Midnight in Paris review
:. Director: Woody Allen
:. Starring: Owen Wilson, Rachel McAdams
:. Script: Woody Allen
:. Running Time: 1:40
:. Year: 2011
:. Country: USA, France
:. Official Site: Midnight in Paris
After Barcelona and London, comes the city of light (and romantic metropolis), Woody Allen offering with his new film the first role to Paris, drawing a romantic and artistic portrait of the French capital. Midnight in Paris centers on Gil Pender, a brilliant screenwriter spending a few days in Paris with Inez (Rachel McAdams), his fiancée, and her parents. Inspired by the city, he begins writing a novel, much to the disappointment of Inez more interested in his financially comfortable screenwriting gig. Like in so many Woody Allen movies, the hero will find true - but impossible - love and, more importantly, the meaning of life.
This time, his alter ego (Owen Wilson close to the typical Allen character) finds his way through a surreal and fantastic world set in the past, 1920's Paris. Meeting with various major artists such as Hemingway, Picasso, Lautrec and Dali (an extravagant Adrien Brody), he will learn how to make important choices. On screen, this results in the film's most interesting scenes. Midnight in Paris doesn't pretend to recreate the historical Paris, but rather captures the imagination of a contemporary artist who grew up fascinated with the works of the 20's masters. This version of Paris is unreal, a source of inspiration and creation contradicting with an opening sequence shown through a touristy lens.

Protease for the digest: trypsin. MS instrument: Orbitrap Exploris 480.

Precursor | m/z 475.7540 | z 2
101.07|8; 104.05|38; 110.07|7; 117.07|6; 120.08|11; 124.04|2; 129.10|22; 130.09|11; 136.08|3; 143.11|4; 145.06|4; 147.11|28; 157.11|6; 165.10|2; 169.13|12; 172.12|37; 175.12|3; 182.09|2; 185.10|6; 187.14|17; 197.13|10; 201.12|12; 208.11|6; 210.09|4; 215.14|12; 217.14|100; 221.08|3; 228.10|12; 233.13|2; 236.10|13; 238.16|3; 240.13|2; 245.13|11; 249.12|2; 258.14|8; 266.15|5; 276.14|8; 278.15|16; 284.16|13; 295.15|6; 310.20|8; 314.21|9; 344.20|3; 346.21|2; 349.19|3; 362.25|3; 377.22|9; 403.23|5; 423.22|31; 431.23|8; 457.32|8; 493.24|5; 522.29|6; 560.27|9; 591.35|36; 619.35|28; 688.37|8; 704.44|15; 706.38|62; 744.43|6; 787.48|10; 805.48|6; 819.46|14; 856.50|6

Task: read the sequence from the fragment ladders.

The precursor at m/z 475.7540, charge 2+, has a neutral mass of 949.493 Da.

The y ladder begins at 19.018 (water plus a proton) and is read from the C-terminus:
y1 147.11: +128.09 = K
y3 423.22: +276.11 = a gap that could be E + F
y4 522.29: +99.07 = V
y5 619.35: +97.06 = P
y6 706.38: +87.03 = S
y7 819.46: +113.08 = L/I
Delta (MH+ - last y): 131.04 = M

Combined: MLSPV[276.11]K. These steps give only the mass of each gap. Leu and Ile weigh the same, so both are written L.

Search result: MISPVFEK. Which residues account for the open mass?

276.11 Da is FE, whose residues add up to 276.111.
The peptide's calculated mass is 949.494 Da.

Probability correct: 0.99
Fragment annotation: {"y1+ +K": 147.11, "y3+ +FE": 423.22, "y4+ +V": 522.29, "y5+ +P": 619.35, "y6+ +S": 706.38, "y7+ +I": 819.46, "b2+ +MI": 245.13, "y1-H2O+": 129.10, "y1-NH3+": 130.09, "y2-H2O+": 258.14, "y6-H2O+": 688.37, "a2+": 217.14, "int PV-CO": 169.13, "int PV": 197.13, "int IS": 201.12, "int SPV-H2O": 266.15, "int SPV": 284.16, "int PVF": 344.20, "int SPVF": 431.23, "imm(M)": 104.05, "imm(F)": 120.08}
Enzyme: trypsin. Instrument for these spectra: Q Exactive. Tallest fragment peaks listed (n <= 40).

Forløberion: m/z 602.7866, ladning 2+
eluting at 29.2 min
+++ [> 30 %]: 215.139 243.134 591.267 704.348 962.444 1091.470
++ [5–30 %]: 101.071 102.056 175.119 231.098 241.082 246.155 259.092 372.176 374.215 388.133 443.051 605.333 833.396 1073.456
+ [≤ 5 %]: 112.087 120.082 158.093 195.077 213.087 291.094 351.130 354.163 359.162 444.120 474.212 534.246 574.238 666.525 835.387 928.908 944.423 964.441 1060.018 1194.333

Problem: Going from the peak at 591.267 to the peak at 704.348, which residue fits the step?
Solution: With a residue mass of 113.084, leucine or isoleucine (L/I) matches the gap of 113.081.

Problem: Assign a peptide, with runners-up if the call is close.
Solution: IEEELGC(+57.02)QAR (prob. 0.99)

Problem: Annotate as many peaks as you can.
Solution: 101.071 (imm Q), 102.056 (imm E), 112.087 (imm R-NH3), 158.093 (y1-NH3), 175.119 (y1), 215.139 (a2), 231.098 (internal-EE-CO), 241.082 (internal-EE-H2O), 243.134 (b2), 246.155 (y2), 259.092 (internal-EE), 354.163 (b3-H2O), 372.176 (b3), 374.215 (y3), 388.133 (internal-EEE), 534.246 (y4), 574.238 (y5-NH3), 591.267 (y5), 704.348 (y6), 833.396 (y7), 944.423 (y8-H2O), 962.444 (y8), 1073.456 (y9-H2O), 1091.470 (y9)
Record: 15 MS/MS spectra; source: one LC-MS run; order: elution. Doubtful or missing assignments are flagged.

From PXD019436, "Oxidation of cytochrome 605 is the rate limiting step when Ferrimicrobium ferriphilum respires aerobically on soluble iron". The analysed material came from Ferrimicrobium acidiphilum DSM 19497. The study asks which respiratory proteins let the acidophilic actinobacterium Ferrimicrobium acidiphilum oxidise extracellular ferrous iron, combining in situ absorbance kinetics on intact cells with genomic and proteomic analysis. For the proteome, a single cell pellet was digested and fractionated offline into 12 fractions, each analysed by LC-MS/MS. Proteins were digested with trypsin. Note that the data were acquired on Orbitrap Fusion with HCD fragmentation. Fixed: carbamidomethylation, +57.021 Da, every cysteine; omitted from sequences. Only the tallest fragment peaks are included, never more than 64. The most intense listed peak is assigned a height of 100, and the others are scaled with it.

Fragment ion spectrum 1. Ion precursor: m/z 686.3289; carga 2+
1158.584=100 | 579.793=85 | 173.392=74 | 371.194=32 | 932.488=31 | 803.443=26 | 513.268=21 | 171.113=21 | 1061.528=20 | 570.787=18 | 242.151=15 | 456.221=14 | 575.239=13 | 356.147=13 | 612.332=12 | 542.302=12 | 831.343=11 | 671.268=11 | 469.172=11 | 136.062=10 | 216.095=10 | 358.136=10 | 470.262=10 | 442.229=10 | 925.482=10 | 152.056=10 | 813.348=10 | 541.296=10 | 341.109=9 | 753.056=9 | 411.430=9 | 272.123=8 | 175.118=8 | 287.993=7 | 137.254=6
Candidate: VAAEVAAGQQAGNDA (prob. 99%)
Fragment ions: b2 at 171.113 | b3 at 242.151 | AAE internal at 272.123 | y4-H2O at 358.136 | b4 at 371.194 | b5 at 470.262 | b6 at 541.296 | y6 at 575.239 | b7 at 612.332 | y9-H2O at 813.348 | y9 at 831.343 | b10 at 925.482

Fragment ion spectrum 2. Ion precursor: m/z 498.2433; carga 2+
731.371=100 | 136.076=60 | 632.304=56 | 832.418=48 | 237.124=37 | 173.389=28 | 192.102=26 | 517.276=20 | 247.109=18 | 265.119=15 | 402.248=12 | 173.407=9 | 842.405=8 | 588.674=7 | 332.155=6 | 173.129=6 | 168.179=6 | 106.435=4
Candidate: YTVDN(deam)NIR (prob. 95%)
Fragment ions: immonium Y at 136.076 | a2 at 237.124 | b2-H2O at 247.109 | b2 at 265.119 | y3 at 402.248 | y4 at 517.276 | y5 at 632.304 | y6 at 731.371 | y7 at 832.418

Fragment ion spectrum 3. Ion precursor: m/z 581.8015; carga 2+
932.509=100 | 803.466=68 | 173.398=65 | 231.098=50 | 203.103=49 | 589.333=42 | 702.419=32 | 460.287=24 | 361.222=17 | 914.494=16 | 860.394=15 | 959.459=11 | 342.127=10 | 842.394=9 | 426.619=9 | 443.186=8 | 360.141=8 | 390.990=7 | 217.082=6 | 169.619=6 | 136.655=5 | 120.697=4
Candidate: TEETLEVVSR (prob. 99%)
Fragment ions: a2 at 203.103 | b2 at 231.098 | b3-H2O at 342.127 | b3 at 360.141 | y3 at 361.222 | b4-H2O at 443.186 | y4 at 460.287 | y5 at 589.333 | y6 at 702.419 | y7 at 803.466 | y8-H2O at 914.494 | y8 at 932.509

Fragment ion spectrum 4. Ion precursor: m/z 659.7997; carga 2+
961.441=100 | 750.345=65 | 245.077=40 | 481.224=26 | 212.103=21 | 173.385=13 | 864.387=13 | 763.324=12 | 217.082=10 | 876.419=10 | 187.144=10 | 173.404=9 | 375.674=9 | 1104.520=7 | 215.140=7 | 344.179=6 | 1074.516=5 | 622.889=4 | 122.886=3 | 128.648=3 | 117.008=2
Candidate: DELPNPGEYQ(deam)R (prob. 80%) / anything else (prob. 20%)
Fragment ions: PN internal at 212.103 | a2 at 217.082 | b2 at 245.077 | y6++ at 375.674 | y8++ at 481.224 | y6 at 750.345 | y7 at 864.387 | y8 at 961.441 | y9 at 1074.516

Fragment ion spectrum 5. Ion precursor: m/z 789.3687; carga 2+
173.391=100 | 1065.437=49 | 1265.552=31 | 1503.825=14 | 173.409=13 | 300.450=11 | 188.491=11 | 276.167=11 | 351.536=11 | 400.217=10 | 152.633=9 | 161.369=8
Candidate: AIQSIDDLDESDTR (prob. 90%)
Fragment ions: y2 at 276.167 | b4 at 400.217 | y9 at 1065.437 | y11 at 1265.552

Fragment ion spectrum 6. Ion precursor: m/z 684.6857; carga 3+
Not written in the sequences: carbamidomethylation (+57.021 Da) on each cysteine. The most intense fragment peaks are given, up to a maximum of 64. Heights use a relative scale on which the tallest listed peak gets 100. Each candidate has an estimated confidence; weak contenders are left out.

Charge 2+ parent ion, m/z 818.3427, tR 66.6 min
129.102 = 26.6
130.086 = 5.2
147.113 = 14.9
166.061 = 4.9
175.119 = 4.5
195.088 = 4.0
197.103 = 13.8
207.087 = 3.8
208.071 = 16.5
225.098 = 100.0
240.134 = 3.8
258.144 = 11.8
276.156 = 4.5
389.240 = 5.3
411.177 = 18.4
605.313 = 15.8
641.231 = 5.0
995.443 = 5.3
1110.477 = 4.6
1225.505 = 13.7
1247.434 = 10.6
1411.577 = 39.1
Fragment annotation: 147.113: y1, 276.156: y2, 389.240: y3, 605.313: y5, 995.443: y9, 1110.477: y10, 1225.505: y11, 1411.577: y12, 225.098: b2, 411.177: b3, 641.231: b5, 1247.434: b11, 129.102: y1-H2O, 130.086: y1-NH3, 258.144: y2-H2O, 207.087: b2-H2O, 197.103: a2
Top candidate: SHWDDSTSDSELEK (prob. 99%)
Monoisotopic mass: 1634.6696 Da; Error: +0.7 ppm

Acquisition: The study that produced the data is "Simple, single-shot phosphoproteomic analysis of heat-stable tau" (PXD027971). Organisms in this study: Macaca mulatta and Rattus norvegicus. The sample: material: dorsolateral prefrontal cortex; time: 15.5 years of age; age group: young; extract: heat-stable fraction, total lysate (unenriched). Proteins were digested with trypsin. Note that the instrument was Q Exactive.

Unfortunately, these scenes become quickly redundant and somewhat boring. By trying too hard to create a sense of nostalgia, Allen makes the spectators become nostalgic of his previous works. Once the film's concept and purpose are understood, Midnight in Paris is reduced to the common story of a man faced with choices that will determine the direction of his life. If the idea of sending the budding novelist to meet his role models was promising at first, it fails to carry the film beyond its premise. Too bad!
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